There are so many lovely quotes by wonderful people about losing yourself in a hike or the wilderness:
“The old school of thought would have you believe that you’d be a fool to take on nature without arming yourself with every conceivable measure of safety and comfort under the sun. But that isn’t what being in nature is all about. Rather, it’s about feeling free, unbounded, shedding the distractions and barriers of our civilization—not bringing them with us.”
― Ryel Kestenbaum,
“How do you distinguish between being off-route and putting up a first ascent ?” — Bruce Bindner
“The contented person enjoys the scenery of a detour.” — Unknown
“The place where you lose the trail is not necessarily the place where it ends.” — Tom Brown, Jr.
“All that glitters is not gold. All who wander are not lost.” –William Shakespeare
To some extent, I agree. Nature is a wild, wonderful thing, and nothing delights me more than setting off and having an experience I never could have predicted, whether it’s a last-minute, new-to-me trail decision, an up-close encounter with wildlife, or accidentally veering off the beaten path and discovering new, exhilarating adventures.
However…I would be remiss if I don’t add one caveat: You need to be prepared to be spontaneous.
Recently, I had a bit of a jolt when I read online that two French tourists died hiking in White Sands National Monument earlier this month. The family of three set out among the dunes with only 2 20oz bottles of water (total), got lost surrounded by all the brilliant blinding sand, and, running out of water, the parents make the courageous decision to give their young son the majority of what they had, saving his life at the expense of their own.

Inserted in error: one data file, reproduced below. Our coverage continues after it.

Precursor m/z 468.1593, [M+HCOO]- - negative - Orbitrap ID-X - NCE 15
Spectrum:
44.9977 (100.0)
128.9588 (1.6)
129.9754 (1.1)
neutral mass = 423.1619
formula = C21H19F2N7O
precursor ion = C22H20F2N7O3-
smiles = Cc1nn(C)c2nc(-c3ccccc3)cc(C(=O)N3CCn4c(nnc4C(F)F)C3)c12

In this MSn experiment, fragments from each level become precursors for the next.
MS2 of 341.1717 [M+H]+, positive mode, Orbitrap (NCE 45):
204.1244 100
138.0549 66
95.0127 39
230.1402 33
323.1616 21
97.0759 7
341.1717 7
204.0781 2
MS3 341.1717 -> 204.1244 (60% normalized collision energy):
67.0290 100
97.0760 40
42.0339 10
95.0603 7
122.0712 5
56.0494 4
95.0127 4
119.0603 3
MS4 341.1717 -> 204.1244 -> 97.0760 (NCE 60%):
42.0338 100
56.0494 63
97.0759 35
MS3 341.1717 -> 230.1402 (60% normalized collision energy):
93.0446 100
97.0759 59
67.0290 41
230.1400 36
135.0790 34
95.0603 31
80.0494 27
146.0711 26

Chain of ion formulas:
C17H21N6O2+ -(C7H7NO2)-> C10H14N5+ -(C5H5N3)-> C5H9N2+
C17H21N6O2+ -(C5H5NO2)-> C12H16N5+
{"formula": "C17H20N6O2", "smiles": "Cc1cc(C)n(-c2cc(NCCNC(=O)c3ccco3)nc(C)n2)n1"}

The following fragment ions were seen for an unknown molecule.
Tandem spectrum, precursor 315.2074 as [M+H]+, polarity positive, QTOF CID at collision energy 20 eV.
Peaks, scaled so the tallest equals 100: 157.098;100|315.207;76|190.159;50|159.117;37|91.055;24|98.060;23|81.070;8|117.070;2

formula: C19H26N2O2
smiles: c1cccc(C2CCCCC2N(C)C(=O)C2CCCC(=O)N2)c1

I’ve hiked the exact same trail as that French family. I stepped where they stepped. I saw what they saw. Reading of their deaths disturbed me on multiple levels.
I’m all for losing yourself metaphorically and philosophically on the trail, but it never ceases to blow my mind when I see people setting out on a hike woefully under prepared. Years ago as a novice experienced hiker, I almost got heat stroke from not carrying enough water in the mountains, and that is a mistake I have never made again. Now, as a seasoned hiker, I know to always carry more water than I think I’ll need – that way I’m prepared for heat, humidity, elevation, and/or trails that might not match up exactly with whatever map I’ve looked at. Plus I have the option to make last minute changes, like scrapping the originally planned hike for one with more mileage, or finishing my hike, feeling great, and deciding to tackle another trail afterwards. Some of the most memorable hikes I’ve done have been results of spontaneity, from Balcony House at Mesa Verde National Park to the Hoodoos at Bryce Canyon to the Elkmont Historical District, and each time I had my hydration pack and backpack, which made the experience so much more easy and enjoyable.
There are more items I carry religiously with me when I hike other than a surplus of water (i.e. snacks high in protein, first aid kit, etc.), but my point is don’t be afraid to get lost, as long as you’re prepared to get lost.